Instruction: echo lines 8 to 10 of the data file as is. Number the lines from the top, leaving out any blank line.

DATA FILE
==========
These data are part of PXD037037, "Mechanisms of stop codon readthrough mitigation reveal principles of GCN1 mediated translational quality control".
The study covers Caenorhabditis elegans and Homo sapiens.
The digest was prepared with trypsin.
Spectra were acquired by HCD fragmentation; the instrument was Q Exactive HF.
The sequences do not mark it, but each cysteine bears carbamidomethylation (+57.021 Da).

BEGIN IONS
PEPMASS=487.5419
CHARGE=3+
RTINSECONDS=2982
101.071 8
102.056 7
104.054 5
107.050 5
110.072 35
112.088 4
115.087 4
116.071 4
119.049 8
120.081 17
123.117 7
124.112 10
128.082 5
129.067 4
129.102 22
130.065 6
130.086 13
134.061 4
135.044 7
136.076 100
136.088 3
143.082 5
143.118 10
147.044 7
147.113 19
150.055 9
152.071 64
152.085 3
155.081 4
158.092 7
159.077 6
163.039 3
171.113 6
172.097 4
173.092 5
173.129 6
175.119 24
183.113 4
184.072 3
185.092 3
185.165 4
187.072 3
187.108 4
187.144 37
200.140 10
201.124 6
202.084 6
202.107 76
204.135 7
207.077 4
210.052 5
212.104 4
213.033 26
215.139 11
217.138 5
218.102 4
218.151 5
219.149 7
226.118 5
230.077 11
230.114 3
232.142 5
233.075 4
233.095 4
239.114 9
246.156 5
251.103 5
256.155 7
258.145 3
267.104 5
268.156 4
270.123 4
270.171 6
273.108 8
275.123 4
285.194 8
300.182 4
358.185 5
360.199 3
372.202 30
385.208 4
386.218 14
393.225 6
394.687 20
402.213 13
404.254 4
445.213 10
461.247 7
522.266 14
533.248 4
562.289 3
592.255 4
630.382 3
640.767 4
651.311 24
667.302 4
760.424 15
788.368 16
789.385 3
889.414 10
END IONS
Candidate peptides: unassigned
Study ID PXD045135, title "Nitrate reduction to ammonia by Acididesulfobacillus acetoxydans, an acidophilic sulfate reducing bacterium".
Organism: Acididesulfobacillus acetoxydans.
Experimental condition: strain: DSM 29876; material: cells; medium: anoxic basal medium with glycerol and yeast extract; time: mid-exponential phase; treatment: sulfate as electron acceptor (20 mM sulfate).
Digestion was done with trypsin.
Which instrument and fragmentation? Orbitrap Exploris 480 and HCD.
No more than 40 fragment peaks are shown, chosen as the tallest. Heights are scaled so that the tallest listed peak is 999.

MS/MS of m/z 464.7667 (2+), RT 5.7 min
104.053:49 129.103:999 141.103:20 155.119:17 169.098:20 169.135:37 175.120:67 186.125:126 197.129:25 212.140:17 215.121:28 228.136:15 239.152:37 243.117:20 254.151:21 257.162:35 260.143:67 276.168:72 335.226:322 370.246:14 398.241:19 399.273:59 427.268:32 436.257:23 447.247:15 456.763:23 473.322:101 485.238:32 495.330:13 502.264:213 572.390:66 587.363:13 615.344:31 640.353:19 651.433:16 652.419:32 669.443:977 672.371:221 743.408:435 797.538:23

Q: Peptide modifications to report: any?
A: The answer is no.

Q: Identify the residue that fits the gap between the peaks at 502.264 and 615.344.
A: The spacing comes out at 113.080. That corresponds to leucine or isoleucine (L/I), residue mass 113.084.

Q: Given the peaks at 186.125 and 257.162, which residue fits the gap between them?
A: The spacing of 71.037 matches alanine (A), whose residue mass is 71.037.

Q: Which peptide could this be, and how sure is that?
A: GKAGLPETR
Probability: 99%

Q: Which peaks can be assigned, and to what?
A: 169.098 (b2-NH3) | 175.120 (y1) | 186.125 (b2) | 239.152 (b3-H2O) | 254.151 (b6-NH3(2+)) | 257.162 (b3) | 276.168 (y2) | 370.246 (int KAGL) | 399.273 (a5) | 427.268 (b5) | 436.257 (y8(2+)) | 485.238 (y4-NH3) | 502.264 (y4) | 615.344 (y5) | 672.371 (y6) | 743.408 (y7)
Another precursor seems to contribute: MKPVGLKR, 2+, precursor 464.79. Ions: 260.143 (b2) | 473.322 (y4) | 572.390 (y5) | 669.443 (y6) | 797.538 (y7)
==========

CHARGE=3+
RTINSECONDS=2982
101.071 8